Hello, my name is Julia Weertman, and I'm a professor in the Materials Science and Engineering Department at Northwestern University. Our campus is located on the western shore of Lake Michigan, just north of Chicago. I teach one course each quarter and head an active research group consisting of graduate students and post doctoral fellows. We carry out original research on advanced materials such as high-strength, high-temperature aluminum alloys and nanocrystalline materials. When I was in junior high school I was enthralled with airplanes. Airplanes were more exotic back then than the buses of the sky that they are now. I chose to study science and math to become an aeronautical engineer. Somewhere, along about my junior year, I decided I preferred physics and did my undergrad and grad studies in that area. I was the first woman admitted to the College of Engineering and Science at Carnegie Mellon, mostly because I was the first woman to apply after the school changed their policies during World War II. I heard later that the Dean did not think I would make it, but I never met anything but kindness and encouragement from the faculty. I worked for 6 years at the US Naval Research Lab in the field of magnetism. Then I moved to Evanston, Illinois, when my husband was recruited to the newly-formed Materials Science and Engineering Department at Northwestern University. (We met in my first year of graduate school: he was a returning GI student in a physics class for which I was the teaching assistant. I dated him on Fridays and his lab partner on Saturdays.) After an extended time out for raising our two children (13 years!), I had the chance to join the MS&E Department too. I became the first woman to chair a department in the engineering school. A number of people have influenced my career path. First, and most fundamentally, were my parents who quietly instilled in me the belief that I could do anything I set my mind to. I had an outstanding thesis advisor, excellent supervisor at NRL, and now top-notch colleagues at Northwestern. My husband has enthusiastically supported and encouraged me. The common denominator of these individuals is that they are all people of the highest quality. I find that in general such people are much more open, positive, and helpful than mediocre people who are always looking over their shoulders to see who will outperform them. What do I like about my work? I like the challenge of research--trying to make new materials, then understanding why they behave the way they do. It's a continual puzzle-solving process. I also like the pleasure of working with young people, especially my grad students. They start out as students, but by the time they complete their Ph.D. work, they've become colleagues and close friends. It's also fun to meet someone at a conference overseas who says he's (it's still almost always a "he") familiar with my research and publications and admires my work. Perhaps the hardest challenge I have met was re-entering the work force after 13 years of parenting, switching fields of expertise, and starting up a research program with encouragement but no start-up funds or equipment. My prides and joys are my former students, who have gone on to careers of high achievement in engineering. Right now, my goals are to finish up my research activities on nanocrystalline metals, then live a more leisurely life. I will remain involved in professional service activities but want to spend more time on my favorite diversions: gardening, jazz, border collies, and collecting Stuff (mostly expensive and not very useful items like Japanese prints and southwestern Indian pots). Looking back, I can't imagine wanting any career other than engineering. My advice to young women who are considering engineering as a major involves the usual clichés, but they are nonetheless valid: work hard and try to be the very best, keep your sense of humor active and don't take yourself too seriously. Stick with top-notch people. And most of all, enjoy what you do. Check out the Northwestern McCormick School of Science and Engineering and the Materials Science and Engineering Department.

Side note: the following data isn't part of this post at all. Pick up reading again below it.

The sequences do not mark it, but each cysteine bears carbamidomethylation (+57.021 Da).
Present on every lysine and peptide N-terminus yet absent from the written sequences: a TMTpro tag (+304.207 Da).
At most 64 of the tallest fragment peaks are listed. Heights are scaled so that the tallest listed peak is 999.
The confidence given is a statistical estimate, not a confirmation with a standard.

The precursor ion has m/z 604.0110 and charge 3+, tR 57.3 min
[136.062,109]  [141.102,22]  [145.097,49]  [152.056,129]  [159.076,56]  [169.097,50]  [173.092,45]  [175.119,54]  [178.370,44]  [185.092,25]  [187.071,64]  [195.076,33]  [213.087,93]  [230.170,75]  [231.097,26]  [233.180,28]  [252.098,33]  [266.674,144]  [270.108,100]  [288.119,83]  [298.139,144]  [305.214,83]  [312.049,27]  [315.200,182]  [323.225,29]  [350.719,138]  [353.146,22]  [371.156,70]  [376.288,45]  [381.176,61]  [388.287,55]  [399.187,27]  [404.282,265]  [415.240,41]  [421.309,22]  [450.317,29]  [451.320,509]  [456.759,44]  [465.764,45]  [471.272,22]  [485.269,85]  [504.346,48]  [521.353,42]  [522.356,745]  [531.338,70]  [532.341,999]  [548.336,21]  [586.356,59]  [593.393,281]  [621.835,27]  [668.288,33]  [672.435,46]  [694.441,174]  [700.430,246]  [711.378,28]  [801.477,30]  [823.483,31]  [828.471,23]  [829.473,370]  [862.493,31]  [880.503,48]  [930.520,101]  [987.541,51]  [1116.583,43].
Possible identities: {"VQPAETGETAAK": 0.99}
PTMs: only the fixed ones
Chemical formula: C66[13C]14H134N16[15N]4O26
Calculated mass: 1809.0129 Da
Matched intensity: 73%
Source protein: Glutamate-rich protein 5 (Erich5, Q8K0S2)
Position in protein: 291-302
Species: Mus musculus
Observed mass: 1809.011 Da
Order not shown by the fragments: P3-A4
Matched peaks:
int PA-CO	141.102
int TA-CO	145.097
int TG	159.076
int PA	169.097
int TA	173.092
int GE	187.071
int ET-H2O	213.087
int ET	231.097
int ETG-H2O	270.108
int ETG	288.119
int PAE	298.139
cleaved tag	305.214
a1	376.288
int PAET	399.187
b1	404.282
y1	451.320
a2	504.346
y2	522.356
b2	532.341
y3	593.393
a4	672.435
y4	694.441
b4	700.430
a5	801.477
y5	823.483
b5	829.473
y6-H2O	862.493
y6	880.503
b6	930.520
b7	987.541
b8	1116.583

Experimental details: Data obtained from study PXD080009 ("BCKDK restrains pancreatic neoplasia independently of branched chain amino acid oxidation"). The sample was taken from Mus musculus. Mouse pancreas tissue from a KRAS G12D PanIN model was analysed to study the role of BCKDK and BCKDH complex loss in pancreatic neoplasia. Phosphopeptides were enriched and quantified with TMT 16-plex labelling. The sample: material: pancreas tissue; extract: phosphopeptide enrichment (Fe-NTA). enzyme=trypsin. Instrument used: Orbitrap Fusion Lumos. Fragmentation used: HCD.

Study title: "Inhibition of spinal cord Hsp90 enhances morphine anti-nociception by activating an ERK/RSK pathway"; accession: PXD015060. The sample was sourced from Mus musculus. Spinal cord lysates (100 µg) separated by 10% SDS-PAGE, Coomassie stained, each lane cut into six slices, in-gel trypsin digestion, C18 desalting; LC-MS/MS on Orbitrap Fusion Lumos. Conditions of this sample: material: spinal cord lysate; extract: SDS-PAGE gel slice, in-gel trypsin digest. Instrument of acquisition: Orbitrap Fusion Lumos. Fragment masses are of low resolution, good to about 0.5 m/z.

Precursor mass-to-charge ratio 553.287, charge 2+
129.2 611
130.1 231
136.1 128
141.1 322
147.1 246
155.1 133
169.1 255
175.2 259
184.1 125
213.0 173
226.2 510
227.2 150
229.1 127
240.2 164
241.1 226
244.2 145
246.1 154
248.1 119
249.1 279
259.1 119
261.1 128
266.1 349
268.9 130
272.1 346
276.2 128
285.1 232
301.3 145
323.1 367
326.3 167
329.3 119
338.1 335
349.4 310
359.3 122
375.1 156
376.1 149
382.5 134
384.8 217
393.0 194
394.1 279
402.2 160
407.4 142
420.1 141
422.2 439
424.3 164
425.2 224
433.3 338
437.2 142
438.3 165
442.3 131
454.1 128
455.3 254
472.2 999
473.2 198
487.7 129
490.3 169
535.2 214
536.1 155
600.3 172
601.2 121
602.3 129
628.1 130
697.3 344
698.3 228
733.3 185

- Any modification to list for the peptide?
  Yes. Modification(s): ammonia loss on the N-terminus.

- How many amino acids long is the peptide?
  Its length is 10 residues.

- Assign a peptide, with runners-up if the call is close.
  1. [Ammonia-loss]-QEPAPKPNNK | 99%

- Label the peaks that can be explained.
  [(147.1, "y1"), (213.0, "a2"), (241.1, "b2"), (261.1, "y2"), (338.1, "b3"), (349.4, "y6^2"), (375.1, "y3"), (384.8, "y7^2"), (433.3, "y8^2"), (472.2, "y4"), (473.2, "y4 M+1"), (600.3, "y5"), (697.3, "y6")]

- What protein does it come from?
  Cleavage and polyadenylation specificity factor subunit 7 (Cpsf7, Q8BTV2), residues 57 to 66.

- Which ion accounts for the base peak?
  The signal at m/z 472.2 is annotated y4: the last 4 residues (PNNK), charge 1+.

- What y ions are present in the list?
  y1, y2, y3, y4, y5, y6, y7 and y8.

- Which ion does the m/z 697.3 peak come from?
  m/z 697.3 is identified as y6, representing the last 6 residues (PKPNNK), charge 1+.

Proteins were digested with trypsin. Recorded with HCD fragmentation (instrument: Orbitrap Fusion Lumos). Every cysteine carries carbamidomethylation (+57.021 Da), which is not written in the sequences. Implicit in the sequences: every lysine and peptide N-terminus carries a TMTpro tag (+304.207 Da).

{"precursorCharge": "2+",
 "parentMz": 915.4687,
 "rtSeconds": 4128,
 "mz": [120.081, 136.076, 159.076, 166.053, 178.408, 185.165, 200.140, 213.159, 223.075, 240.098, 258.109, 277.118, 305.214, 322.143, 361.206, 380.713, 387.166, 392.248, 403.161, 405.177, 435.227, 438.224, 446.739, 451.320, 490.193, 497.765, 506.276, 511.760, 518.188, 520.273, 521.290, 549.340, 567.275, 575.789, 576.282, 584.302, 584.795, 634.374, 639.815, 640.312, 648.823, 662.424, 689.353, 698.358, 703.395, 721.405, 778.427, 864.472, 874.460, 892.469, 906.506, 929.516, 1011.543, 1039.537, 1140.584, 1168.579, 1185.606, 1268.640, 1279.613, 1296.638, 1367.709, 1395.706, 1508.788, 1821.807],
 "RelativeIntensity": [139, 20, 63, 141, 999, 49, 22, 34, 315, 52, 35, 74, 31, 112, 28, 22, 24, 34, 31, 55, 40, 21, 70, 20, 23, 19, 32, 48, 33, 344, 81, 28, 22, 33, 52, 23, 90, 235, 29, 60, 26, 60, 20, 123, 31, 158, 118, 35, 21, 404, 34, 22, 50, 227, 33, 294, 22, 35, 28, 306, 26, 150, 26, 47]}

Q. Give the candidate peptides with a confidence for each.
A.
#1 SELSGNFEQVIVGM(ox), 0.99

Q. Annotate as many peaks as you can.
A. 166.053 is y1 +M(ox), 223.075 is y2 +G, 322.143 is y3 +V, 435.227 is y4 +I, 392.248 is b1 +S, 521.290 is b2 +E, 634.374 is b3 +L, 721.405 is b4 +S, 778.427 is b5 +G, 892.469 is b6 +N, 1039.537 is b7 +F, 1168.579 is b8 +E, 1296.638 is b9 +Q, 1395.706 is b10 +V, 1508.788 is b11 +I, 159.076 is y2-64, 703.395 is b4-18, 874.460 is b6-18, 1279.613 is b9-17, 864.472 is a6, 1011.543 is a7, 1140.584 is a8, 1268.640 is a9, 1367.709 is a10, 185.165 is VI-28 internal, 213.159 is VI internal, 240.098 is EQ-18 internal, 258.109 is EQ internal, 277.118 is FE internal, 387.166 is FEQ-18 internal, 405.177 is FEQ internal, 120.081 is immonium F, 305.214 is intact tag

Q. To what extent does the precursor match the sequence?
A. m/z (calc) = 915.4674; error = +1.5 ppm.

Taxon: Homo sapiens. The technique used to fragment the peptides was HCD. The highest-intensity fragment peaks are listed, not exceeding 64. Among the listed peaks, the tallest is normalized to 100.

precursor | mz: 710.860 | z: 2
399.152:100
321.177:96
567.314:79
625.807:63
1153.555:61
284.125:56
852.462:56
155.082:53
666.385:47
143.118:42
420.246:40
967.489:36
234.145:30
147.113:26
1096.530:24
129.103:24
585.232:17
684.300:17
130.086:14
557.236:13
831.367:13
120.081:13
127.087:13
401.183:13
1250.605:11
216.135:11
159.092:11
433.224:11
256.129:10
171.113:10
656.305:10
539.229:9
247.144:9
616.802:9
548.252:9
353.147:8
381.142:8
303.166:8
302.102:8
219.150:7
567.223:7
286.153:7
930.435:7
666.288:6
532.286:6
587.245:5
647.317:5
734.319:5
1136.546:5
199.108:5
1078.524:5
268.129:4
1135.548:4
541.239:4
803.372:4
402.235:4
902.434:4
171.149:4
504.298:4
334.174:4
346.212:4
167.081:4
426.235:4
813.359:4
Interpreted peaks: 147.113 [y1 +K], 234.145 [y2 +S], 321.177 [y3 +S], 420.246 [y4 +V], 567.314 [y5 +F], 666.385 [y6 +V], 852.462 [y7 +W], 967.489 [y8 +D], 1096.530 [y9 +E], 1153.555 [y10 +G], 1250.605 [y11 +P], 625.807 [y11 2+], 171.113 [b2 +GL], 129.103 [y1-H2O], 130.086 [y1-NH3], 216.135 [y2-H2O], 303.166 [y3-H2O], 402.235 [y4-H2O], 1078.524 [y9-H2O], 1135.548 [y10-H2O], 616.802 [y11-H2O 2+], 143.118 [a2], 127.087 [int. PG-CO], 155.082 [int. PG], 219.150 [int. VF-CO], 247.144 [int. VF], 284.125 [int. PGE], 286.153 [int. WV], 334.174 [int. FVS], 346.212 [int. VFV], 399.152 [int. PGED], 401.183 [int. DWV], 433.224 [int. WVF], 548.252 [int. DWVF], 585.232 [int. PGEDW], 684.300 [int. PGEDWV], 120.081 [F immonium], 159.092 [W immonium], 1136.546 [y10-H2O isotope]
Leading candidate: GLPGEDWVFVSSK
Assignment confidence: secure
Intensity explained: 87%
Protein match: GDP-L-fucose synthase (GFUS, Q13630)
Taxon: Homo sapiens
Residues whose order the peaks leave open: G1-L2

Read More Read Less
Latest Questions
  • Janae, Hollister

    Added Monday, August 11, 2014 at 1:46 PM

    Hi I am in my mid thirties with a b.s. degree in human services. I am thinking of going back to school for engineering. My passion is bicycles. I want to design them. Where would I start and what field would be best?
    Answers 1
    Julia Weertman, Northwestern University
    Answered Monday, August 11, 2014 at 1:46 PM
    Dear Janae--Your idea of designing better bicycles is very topical.  Cities are creating more and more bike lanes and otherwise encouraging bike travel.  I imagine that most of the replies you have received suggest Mechanical Engineering as the most ...
    Read More
  • Hope, Philippines

    Added Thursday, March 29, 2012 at 6:38 AM

    Why do so many engineers seem to prefer to be a professor rather than working in their field of work?
    Answers 1
    Julia Weertman, Northwestern University
    Answered Thursday, March 29, 2012 at 6:38 AM
    Dear Hope: Thank you for your question, "Why do so many engineers prefer to become professors rather than work for a company in the field for which they are trained?" (Did I interpret your question correctly?) First, there really are many more ...Read More
View More